According to The free dictionary a conspiracy theory is "A theory seeking to explain a disputed case or matter as a plot by a secret group or alliance rather than an individual or isolated act." Wikipedia adds that the common use of the term "conspiracy theory" suggests that the apparent plot offers an explanation for events as being caused by a secret alliance of powerful individuals working in collusion behind the scenes to deceive others using power, fame, money or sex for their own personal gain.

It is hard to read of the way Bush's close friend Alberto Gonzales worked to politicize the Justice Department, the various sex and bribery scandals by Randy "Duke" Cunningham (CA - R), Jack Abramoff (See particularly the People convicted in Abramoff probe (as of June 9, 2007)), Tom DeLay, and the various forms of "voter suppression" (click the label below for a series of reports) that the Republican Party has been and continues to practice and not see the corruption of government by an alliance of social and economic conservatives. And the list could continue for a number of pages.

It is easier to believe that the Republicans, with a history like this, is guilty of allowing the 9/11 terrorist attack to occur so they could use it to justify an attack on Iraq than it is to believe that O.J. Simpson murdered his ex-wife Nicole Brown Simpson and her friend Ronald Goldman in 1994.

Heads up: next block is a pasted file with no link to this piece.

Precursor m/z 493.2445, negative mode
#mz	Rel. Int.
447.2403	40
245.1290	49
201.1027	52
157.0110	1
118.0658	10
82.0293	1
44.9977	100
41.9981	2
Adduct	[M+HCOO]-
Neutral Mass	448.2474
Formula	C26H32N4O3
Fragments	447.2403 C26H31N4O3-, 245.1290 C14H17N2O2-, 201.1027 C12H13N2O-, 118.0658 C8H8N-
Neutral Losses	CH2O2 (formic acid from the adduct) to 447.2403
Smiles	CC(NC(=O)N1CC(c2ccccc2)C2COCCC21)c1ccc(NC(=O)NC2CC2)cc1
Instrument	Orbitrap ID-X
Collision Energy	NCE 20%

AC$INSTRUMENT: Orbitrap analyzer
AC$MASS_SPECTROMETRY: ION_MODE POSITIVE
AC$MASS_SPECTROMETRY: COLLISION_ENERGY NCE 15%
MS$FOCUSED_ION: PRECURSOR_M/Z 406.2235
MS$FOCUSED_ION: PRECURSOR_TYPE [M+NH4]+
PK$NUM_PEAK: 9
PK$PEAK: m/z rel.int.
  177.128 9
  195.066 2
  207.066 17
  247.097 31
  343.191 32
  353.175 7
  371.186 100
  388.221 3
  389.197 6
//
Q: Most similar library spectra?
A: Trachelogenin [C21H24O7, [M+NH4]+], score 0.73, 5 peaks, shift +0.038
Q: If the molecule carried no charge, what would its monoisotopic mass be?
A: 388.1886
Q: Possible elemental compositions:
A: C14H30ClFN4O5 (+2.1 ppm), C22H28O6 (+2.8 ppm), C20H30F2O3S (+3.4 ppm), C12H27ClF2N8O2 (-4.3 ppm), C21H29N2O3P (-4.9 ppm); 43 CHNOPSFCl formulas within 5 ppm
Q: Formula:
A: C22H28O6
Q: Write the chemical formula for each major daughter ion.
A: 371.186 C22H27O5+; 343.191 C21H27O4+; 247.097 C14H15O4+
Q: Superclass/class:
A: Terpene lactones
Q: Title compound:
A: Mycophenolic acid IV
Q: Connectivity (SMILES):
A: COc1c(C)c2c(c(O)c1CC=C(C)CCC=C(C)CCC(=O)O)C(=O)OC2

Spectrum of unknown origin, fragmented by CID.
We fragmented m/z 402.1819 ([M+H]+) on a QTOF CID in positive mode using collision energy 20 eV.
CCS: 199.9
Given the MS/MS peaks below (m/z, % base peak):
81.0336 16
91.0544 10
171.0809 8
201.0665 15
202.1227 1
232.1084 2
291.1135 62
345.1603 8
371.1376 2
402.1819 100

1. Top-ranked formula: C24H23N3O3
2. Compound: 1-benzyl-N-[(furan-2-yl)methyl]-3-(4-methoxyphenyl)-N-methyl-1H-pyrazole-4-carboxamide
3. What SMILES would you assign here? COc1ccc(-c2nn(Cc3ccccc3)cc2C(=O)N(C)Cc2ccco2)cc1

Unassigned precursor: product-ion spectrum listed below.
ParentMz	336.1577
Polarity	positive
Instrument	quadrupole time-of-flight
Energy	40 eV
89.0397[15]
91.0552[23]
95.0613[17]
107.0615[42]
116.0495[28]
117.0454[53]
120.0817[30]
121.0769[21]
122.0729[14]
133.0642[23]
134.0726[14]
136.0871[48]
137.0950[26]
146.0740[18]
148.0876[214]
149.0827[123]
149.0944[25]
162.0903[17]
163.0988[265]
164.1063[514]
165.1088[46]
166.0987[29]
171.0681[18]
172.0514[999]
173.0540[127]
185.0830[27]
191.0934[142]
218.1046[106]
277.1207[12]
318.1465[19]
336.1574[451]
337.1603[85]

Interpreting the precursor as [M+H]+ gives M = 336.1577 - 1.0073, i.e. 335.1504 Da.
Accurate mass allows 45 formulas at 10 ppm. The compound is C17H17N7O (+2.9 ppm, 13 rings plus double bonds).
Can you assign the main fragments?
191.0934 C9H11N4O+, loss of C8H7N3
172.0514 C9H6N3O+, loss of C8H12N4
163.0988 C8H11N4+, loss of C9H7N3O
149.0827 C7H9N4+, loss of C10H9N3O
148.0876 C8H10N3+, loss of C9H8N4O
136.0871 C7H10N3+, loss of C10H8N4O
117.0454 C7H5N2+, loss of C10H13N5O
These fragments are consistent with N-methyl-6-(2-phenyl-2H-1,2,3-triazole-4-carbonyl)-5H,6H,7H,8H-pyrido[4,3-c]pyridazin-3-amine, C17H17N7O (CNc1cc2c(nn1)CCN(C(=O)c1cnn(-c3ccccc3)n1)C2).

The Republican history explains this report from Scripps Howard News Service:
By KEVIN CROWE and GUIDO H. STEMPEL III
Scripps Howard News Service
Friday, November 23, 2007

Nearly two-thirds of Americans think it is possible that some federal officials had specific warnings of the Sept. 11, 2001, terrorist attacks on New York and Washington, but chose to ignore those warnings, according to a Scripps Howard News Service/Ohio University poll.

A national survey of 811 adult residents of the United States conducted by Scripps and Ohio University found that more than a third believe in a broad smorgasbord of conspiracy theories including the attacks, international plots to rig oil prices, the plot to assassinate President John F. Kennedy in 1963 and the government's knowledge of intelligent life from other worlds.

The high percentage is a manifestation, some say, of an American public that increasingly distrusts the federal government.

"You wouldn't have gotten these numbers a year or two after the attacks themselves," said University of Florida law professor Mark Fenster. "You've got an increasingly disaffected public that is unhappy with the administration."

Fenster, author of the book "Conspiracy Theories: Secrecy and Power in American Culture," attributed the high percentage in part to the findings of the National Commission on Terrorist Attacks upon the United States (also called the 9/11 Commission), which concluded federal officials failed to prevent the attacks, but did not have specific knowledge of the date of the attacks.

An earlier Scripps Howard/Ohio University survey, conducted in July 2006, revealed that more than one-third of Americans thought federal officials assisted in the 9/11 attacks or took no action to stop them so the United States could go to war in the Middle East.